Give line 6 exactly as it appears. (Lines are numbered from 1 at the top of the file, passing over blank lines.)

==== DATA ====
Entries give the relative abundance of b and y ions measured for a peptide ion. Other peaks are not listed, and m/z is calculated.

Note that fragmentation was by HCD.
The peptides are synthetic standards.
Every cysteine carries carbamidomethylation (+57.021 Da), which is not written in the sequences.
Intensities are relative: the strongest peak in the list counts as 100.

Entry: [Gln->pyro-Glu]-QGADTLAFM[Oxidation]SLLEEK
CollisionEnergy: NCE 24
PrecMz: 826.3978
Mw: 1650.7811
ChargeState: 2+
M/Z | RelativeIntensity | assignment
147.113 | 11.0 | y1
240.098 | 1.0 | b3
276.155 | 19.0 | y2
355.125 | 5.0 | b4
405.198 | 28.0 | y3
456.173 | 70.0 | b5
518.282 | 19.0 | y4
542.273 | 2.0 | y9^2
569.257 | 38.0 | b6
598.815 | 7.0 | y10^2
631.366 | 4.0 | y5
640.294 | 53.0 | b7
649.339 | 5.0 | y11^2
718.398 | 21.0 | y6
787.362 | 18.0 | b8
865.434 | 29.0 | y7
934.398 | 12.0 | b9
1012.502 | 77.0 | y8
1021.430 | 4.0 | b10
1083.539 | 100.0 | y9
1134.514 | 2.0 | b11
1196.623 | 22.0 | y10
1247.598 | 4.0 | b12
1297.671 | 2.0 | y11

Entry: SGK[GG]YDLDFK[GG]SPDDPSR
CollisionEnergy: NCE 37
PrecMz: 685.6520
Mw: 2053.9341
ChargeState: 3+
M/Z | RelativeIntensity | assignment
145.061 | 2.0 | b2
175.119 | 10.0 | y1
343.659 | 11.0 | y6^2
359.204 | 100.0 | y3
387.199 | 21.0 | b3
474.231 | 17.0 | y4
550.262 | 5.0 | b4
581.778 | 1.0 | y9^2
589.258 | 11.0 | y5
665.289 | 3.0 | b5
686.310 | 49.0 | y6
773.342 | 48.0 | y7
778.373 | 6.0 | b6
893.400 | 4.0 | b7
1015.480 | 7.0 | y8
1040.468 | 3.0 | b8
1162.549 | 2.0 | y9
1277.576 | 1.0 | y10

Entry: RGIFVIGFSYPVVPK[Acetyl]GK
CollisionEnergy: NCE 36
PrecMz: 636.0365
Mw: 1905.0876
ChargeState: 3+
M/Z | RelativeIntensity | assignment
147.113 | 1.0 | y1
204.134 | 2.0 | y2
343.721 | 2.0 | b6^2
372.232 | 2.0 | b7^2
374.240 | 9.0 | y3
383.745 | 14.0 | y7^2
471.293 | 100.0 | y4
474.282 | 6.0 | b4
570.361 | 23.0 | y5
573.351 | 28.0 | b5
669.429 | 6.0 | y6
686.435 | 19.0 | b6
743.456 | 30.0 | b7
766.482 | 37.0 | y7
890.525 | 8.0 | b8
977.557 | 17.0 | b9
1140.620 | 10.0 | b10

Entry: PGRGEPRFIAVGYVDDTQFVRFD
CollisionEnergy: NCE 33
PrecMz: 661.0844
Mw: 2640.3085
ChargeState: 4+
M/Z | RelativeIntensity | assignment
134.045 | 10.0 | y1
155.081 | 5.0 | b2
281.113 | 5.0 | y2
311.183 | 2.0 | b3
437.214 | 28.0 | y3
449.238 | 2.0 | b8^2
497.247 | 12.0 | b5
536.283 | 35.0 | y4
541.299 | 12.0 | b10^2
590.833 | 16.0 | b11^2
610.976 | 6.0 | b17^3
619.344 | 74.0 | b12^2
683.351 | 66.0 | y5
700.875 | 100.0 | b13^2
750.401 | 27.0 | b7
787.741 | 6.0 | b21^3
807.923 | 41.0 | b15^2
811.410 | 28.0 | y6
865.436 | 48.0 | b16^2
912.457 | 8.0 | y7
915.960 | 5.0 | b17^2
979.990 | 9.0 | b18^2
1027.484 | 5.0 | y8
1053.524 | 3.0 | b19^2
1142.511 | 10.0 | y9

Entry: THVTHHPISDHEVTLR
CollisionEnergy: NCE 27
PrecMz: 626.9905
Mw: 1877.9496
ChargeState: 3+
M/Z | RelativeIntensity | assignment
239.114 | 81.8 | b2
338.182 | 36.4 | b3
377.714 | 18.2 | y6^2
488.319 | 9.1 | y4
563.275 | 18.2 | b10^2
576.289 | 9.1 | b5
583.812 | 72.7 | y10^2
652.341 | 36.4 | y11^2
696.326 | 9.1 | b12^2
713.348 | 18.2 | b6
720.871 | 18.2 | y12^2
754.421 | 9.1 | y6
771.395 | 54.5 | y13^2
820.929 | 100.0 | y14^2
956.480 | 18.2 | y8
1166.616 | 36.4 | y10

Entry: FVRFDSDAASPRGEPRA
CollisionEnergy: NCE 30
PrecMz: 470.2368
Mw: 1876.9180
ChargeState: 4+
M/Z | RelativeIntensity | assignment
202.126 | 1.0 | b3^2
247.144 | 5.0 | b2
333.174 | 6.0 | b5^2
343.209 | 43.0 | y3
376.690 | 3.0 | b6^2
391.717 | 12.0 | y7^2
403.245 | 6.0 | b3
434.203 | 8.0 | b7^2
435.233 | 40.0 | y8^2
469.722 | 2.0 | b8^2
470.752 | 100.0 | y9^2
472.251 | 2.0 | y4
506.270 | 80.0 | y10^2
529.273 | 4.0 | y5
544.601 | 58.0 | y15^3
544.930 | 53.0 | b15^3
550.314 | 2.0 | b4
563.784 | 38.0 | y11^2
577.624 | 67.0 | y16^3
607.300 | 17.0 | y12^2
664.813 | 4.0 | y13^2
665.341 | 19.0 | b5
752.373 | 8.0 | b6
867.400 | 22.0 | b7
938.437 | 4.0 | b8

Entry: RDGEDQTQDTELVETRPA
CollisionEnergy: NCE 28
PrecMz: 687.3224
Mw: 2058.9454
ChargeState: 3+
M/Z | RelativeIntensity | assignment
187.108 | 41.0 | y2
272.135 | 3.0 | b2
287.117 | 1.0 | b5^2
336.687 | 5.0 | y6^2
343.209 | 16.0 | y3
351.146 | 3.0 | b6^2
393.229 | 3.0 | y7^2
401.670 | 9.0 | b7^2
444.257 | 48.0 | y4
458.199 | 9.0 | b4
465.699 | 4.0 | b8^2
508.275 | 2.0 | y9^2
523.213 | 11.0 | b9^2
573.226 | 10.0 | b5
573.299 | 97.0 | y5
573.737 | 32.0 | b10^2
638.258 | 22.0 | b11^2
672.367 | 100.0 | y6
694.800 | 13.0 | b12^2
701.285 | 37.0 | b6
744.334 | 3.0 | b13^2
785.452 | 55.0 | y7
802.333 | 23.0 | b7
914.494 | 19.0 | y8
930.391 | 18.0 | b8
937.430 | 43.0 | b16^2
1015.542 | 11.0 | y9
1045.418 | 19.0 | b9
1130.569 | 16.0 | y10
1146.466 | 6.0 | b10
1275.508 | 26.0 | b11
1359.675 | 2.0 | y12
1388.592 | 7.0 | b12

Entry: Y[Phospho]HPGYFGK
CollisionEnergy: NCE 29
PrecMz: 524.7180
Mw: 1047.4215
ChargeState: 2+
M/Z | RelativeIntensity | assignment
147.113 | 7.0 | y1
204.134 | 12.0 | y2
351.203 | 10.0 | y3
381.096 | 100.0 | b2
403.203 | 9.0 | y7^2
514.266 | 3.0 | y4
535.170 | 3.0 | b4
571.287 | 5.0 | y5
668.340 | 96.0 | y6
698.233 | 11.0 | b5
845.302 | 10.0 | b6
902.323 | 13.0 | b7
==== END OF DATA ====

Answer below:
Entry: [Gln->pyro-Glu]-QGADTLAFM[Oxidation]SLLEEK